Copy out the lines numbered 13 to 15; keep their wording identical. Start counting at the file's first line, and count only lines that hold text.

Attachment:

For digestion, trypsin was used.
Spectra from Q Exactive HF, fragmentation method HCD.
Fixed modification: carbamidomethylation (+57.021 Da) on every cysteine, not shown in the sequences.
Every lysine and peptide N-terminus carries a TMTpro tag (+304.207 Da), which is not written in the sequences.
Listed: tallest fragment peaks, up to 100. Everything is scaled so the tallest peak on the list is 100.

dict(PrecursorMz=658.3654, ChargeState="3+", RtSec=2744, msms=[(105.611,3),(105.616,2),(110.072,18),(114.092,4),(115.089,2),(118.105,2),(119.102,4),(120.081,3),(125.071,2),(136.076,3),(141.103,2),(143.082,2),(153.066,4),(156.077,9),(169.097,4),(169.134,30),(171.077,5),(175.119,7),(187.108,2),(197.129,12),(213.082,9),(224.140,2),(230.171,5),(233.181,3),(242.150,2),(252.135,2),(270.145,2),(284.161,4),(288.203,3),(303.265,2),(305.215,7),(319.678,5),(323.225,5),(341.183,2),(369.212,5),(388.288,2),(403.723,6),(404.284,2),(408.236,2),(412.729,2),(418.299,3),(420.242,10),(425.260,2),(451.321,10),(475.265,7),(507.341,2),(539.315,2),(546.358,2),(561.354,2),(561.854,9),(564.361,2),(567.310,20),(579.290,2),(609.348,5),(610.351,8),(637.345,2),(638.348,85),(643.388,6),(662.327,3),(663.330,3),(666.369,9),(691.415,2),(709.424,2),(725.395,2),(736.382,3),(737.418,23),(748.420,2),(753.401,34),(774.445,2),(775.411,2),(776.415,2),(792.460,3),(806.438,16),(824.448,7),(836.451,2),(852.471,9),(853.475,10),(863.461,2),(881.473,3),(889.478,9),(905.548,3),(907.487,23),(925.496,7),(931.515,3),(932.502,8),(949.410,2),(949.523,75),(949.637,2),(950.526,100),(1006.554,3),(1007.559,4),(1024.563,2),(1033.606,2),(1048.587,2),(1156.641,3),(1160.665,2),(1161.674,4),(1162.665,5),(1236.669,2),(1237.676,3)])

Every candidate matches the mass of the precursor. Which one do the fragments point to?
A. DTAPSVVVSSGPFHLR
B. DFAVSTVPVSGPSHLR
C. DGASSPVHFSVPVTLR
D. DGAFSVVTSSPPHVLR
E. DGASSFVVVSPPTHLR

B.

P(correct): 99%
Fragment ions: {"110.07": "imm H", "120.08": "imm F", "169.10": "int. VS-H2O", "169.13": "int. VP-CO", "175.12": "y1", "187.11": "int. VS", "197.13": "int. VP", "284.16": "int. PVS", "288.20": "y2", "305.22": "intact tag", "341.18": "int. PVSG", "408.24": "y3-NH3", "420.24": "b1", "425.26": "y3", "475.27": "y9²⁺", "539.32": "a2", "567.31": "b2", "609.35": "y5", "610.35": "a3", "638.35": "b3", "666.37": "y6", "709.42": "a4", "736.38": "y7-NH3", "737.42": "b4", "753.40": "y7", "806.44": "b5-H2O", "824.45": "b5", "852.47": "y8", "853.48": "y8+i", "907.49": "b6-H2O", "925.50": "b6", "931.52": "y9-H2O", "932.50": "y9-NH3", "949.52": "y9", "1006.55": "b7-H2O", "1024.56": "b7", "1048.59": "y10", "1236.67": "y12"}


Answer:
B.

P(correct): 99%
Fragment ions: {"110.07": "imm H", "120.08": "imm F", "169.10": "int. VS-H2O", "169.13": "int. VP-CO", "175.12": "y1", "187.11": "int. VS", "197.13": "int. VP", "284.16": "int. PVS", "288.20": "y2", "305.22": "intact tag", "341.18": "int. PVSG", "408.24": "y3-NH3", "420.24": "b1", "425.26": "y3", "475.27": "y9²⁺", "539.32": "a2", "567.31": "b2", "609.35": "y5", "610.35": "a3", "638.35": "b3", "666.37": "y6", "709.42": "a4", "736.38": "y7-NH3", "737.42": "b4", "753.40": "y7", "806.44": "b5-H2O", "824.45": "b5", "852.47": "y8", "853.48": "y8+i", "907.49": "b6-H2O", "925.50": "b6", "931.52": "y9-H2O", "932.50": "y9-NH3", "949.52": "y9", "1006.55": "b7-H2O", "1024.56": "b7", "1048.59": "y10", "1236.67": "y12"}